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New Hampshire: Land Of Diversity. Really.

In New Hampshire, you are expected to think for yourself and live up to the state's motto, "Live Free or Die." (AP)

While people tend not to know much about New Hampshire, when it comes to presidential politics, the small state tucked into northern New England has some clout.

For the better part of the past week, all eyes have been focused on the 42nd most populous state, which holds its primary Tuesday. But who are the voters there, who play such a critical role in selecting the nation's next leader?

It's pretty easy to identify the classic stereotypes most outsiders associate with New Hampshire. Just ask long-time resident Earl Wingate:

"Wood smoke, maple syrup, plaid flannel jacket, crotchety, frugal," he says.

In a song called "Granite State of Mind," the band Super Secret Project has updated the old Robert Frost/Norman Rockwell caricature of the state. The song jokes that people like tipping cows, DSL service is brand new, and you might just see a moose.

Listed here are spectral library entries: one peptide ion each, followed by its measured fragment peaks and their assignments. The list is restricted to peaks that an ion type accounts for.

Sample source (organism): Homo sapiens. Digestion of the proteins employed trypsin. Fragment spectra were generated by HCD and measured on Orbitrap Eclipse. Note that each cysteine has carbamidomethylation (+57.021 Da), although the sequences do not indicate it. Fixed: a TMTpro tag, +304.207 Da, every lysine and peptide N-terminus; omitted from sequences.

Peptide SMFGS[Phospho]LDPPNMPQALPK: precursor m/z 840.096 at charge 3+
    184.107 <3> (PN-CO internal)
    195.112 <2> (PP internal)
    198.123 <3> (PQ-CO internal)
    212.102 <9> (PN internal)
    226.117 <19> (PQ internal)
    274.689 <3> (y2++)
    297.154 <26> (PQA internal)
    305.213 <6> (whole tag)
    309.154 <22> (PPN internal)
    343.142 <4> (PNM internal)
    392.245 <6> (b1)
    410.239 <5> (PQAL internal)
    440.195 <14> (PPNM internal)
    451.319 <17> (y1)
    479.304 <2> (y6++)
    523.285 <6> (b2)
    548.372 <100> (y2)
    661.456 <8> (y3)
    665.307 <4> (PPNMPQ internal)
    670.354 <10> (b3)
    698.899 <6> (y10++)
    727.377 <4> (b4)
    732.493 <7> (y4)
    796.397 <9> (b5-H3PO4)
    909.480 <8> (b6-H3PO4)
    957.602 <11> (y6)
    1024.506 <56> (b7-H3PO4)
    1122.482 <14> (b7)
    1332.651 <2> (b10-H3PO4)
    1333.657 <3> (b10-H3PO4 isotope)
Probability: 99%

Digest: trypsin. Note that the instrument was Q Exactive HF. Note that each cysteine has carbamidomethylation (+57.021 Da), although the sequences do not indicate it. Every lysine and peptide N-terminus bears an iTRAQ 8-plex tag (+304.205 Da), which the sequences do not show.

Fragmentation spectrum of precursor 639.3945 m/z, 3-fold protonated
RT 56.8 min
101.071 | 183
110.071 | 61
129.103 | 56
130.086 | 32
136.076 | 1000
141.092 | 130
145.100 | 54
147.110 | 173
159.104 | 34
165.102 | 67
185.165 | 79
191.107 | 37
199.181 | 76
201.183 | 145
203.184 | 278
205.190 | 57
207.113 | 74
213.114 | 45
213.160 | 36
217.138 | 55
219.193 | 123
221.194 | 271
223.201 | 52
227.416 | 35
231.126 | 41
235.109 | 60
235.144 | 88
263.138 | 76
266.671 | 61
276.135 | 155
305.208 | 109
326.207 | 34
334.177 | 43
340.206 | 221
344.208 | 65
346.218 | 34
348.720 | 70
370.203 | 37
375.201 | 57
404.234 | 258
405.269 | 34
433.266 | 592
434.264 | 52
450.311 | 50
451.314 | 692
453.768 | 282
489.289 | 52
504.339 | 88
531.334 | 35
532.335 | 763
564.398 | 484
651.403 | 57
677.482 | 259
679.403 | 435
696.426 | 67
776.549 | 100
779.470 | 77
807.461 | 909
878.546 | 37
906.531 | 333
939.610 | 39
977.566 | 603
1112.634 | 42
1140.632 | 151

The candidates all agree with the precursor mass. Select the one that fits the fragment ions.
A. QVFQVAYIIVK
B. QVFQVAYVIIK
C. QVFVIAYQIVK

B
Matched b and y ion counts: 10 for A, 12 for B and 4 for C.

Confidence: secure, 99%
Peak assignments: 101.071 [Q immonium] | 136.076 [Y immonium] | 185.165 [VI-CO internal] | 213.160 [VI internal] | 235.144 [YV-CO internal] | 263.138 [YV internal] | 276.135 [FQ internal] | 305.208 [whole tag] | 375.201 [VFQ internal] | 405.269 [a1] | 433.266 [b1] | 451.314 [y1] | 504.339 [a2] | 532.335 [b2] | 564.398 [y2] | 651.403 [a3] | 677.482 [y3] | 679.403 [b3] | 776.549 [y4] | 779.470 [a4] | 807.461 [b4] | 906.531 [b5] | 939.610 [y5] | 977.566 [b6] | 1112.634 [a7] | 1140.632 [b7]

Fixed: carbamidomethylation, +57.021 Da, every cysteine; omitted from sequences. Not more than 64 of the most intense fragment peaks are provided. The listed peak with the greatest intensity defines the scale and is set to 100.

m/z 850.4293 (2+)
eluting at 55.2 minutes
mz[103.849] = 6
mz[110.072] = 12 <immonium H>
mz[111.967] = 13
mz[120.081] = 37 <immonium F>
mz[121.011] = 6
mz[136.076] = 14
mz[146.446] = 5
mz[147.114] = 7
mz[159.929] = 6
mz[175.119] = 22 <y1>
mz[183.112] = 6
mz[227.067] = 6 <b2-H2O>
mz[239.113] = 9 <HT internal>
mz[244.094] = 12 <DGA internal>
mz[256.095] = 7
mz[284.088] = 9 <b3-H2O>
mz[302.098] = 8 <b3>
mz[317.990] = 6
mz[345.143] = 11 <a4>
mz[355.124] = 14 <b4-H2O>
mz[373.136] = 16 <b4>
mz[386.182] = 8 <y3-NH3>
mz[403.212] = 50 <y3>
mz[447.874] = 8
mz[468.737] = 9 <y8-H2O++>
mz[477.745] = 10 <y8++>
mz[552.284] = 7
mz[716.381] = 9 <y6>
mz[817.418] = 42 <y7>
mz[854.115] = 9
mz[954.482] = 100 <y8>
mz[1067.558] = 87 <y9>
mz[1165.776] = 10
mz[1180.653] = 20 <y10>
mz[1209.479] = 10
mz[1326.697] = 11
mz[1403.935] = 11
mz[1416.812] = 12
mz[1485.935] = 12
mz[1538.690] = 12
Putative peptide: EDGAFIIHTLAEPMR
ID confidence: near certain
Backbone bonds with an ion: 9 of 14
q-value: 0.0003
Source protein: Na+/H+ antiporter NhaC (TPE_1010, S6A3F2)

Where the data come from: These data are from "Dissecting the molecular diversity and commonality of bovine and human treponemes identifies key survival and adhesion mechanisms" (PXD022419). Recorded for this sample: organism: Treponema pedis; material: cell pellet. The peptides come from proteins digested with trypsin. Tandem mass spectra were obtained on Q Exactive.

Get it? New Hampshire equals boring backwater.

Let's be honest, there's a little truth to New Hampshire's reputation. The maple syrup is great. The state is not known for its nightlife, and it's tied for third with West Virginia as the whitest state in America.

So when long-time politician Ray Burton was asked to describe the state in one word, his response was surprising.

"It's diversity, I believe," he said. "Variety and diversity."

The 72-year-old Burton doesn't mean race or ethnicity, though.

"In the district that I've represented now for 34 years, out of the 263,000 people, about a third are Democrats, a third Republicans, and the other third are independents," he said.

The diversity of political thought in New Hampshire is where outsiders can begin to get a sense of what people here value.

In a state where more voters are registered "undeclared" than Republican or Democrat, you get plenty of people who can see both sides of an issue and don't mind splitting their tickets on Election Day.